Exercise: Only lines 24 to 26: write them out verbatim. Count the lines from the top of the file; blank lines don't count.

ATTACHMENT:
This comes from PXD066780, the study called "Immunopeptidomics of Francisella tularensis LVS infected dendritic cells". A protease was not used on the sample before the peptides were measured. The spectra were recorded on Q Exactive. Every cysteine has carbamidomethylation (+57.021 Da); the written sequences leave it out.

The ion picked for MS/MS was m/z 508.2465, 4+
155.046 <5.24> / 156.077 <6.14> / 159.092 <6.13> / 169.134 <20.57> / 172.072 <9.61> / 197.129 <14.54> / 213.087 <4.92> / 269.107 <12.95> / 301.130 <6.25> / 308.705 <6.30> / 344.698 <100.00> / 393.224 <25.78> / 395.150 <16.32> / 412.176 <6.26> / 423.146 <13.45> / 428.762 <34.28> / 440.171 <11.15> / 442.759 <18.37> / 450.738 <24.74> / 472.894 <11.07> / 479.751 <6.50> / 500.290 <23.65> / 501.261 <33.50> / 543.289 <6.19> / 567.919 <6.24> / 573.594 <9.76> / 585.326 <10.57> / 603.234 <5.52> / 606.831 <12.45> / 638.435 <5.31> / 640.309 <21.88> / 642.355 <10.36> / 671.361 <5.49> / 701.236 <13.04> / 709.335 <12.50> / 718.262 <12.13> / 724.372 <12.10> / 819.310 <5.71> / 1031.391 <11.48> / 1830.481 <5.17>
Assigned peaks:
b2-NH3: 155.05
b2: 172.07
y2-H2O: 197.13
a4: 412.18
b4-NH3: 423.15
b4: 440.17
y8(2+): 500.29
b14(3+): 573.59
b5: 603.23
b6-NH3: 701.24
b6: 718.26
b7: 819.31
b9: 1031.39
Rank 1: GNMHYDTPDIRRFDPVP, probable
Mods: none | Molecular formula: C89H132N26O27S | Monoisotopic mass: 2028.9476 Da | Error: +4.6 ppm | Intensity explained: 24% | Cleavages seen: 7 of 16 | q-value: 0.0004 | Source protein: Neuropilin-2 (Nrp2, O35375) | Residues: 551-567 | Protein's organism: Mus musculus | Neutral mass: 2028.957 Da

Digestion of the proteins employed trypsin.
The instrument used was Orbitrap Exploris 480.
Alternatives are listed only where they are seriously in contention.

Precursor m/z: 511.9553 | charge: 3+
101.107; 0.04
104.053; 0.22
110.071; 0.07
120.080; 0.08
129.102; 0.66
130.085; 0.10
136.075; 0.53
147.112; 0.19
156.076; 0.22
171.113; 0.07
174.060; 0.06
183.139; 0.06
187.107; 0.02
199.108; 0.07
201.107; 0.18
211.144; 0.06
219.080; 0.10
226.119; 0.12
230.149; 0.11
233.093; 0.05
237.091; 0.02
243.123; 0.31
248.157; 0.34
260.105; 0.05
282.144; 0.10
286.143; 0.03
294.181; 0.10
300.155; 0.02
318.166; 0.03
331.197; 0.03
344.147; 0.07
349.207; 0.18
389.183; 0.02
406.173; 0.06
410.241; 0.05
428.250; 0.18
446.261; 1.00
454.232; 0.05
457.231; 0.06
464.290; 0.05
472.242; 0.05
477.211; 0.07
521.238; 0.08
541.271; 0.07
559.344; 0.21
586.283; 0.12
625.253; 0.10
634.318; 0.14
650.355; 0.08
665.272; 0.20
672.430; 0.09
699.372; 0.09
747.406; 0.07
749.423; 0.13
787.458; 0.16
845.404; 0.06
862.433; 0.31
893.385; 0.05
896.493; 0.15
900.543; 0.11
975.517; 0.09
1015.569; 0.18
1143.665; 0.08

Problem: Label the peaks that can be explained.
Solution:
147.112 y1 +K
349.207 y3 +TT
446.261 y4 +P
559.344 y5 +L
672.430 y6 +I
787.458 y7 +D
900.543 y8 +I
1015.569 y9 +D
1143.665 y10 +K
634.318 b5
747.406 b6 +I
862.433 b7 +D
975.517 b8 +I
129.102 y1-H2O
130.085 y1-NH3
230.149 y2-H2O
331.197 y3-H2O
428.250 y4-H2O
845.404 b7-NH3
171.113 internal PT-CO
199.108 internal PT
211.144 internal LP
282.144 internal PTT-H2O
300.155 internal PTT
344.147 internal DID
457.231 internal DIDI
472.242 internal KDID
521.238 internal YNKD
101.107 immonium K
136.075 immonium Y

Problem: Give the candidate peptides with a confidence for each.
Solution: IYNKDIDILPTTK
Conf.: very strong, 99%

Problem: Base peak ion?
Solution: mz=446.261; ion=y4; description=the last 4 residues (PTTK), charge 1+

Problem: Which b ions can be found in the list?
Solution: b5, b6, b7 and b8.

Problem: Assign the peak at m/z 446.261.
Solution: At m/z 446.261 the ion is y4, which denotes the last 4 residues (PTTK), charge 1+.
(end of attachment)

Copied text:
101.107; 0.04
104.053; 0.22
110.071; 0.07